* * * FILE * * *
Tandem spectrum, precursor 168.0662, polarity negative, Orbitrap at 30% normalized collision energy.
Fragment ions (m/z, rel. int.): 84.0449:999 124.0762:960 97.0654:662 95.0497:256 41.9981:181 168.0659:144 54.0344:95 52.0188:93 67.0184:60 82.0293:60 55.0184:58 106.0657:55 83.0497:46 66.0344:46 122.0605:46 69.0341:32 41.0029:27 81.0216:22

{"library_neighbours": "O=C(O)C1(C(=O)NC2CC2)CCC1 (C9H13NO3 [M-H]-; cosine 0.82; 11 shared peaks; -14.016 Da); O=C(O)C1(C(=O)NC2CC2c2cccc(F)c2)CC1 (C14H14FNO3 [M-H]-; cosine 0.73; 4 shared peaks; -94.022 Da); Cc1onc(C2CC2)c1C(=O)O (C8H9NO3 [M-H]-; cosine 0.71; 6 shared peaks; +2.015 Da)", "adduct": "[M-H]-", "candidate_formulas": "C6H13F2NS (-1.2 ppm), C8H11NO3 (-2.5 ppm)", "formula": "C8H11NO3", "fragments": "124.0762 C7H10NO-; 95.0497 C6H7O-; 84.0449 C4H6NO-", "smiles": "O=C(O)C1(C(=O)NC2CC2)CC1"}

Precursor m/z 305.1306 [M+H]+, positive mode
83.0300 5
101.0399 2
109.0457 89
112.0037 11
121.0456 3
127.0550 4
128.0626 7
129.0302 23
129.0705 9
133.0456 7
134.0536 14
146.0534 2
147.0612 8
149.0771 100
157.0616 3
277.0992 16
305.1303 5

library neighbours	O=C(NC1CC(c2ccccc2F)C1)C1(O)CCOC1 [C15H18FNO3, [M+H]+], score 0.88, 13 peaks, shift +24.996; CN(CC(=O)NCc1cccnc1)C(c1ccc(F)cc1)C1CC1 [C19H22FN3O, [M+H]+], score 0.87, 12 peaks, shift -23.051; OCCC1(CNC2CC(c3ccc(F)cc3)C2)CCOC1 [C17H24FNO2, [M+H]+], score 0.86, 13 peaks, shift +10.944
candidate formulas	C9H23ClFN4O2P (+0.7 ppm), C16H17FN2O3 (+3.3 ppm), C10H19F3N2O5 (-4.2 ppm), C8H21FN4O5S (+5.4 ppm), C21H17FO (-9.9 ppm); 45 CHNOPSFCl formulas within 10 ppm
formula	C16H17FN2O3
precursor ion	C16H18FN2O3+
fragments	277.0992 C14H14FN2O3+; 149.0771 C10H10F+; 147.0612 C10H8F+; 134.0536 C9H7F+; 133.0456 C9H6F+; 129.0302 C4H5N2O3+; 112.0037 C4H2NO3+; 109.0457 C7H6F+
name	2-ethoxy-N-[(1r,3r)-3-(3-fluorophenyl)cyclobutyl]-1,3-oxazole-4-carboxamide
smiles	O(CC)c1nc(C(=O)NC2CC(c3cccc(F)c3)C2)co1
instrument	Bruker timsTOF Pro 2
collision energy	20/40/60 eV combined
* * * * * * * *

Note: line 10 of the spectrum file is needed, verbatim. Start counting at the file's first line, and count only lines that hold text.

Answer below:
127.0550 4